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November 12, 2004 - Image 8

Resource type:
Text
Publication:
The Michigan Daily, 2004-11-12

Disclaimer: Computer generated plain text may have errors. Read more about this.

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......... . .. .......... .. . .

4

'Crisis'
rehashes
the arcade
shooter
By Jason Roberts
Daily Arts Editor
*I
In the opening sequence of Para-
r, ount's "Team America: World Police,"
;the heroic marionettes descend on Paris
to triumphantly hunt down a band of ter-
rorists that has set up shop there. What
results is a total
,demolition of the
historic city, cor- Time Crisis:
',plete with the fiery Crisis Zone
fall of the Eiffel PS2
;Tower. In the end,
team America Namco
;heers, as horri-
fled Parisians gaze awestruck over the
destroyed landscape that was once their
whome.
Namco's latest release of "Time Crisis:
Crisis Zone" feels a lot like that band of
crime-fighting puppets. With a reckless,
trigger-happy style of gameplay, players
'don't just kill the terrorists; they obliter-
ate everything in the environment.
e' The. fast pace and heavy-automatic
.'weapon the gamer possesses add to the
overall destruction the game encourages.
As a port of a classic arcade shooter,
"Time Crisis" doesn't spend a lot of
time developing a story or background.
pInstead, ganers are immediately thrust
into the shoes of the leader of an coun-
ter-terrorist organization sent in to lib-
erate Garland Square, a self-contained
urban complex. Within seconds, gam-
ers are swamped with hordes of faceless
enemies. Armed with an indestructible
shield and a machine gun, the fight
begins.
Giving it the credit it deserves, "Time
Crisis" is an explosive rush. The pace is
fast enough that gainers are not likely to
grow tired of one area or another because
they're swept so quickly from one locale
to the next. However, the game is com-
pletely linear, not offering any sort of
deviation from theone prescribed path.
In fact, players are only offered two
useable commands: shield (which also
reloads theweapon) and fire.eWhile this
makes for an exciting experience at the
arcade, it simply doesn't translate well
to the console. Repetitiveness becomes
the key word after a while and the game
soon grows tedious.
The developers seemed to realize this
flaw and attempted to counter it with the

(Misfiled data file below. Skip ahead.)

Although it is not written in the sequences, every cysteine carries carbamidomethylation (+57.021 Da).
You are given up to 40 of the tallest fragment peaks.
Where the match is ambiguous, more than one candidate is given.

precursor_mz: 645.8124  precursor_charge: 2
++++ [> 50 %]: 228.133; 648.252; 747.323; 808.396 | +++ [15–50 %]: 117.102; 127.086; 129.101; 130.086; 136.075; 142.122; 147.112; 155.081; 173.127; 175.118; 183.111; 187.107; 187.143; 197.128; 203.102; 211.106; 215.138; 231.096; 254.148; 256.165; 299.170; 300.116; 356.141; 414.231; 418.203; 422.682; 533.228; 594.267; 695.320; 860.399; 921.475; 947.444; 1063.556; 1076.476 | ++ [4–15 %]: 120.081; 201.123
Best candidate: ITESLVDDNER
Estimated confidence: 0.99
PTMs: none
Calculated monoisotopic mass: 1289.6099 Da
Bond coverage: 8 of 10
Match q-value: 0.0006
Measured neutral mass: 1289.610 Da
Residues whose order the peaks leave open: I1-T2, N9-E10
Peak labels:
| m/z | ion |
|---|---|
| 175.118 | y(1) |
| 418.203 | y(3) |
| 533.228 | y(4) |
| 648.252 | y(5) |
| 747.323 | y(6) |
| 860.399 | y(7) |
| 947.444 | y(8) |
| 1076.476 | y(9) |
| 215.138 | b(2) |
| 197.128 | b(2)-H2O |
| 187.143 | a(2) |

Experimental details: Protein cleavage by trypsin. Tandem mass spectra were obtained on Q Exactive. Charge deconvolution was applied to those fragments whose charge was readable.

addition of "Crisis Modes," mini-mis-
sions that focus on simple - or seem-
ingly simple - objectives. They include
killing a certain number of enemies
without destroying any of the surround-
ings, scoring a certain number of com-
bination points and so on. While these
missions serve as a suitable distraction,
they are incredibly difficult and, like the
"Story Mode," grow repetitive over time.
Playing through them time and time
again does not add to the game's longev-
ity; it's simply a means to get the most
out of the shallow package as possible.
Unfortunately, after the initial pleasure
of the game's presentation wears off, it
serves as nothing new to the genre.

Courtesy of UMSIZ

The guy in back isn't bald enough to be in focus.

ALL

THAT JAZZ

EXPERIMENTAL STYLINGS OF SWEDEN'S E.ST
AND THE BAD PLUS FILL MICHIGAN THEATER

By Lynn Hasselbarth
Daily Arts Writer
FINE AR-s PREVIEW
The Michigan Theater will be trans-
formed Sunday into an alternative piano
lounge with the musical inventions of Swe-
den's Esbjdrn Svensson Trio (E.S.T.) and
The Bad Plus. These two jazz trios present
distinct combinations of experimental jazz,
pop and rock that have been built on a com-
mon passion for reinvention.
E.S.T's latest album, Seven Days of Fall-
ing, provides a mix of reflective mood
pieces and ballads that build in power and
emotion. The first track, "Ballad for the
Unborn," is a rather meditative, solemn
and pulsing piece full of repeating piano
chords. "Elevation of Love" is highly syn-
copated and upbeat, taking the listener
on a stroll through city streets. Here, the
piano is more of a percussive instrument,

with bright staccato to punctuate the mix.
In contrast, the piece "O.D.R.I.P" is rather
haunting, with distortions in tone on both
the piano and bass.
E.S.T. takes full advantage of the diverse
physicality of the ensemble's three instru-
ments. It's hard to imagine how some of the
sounds created are spawned from a grand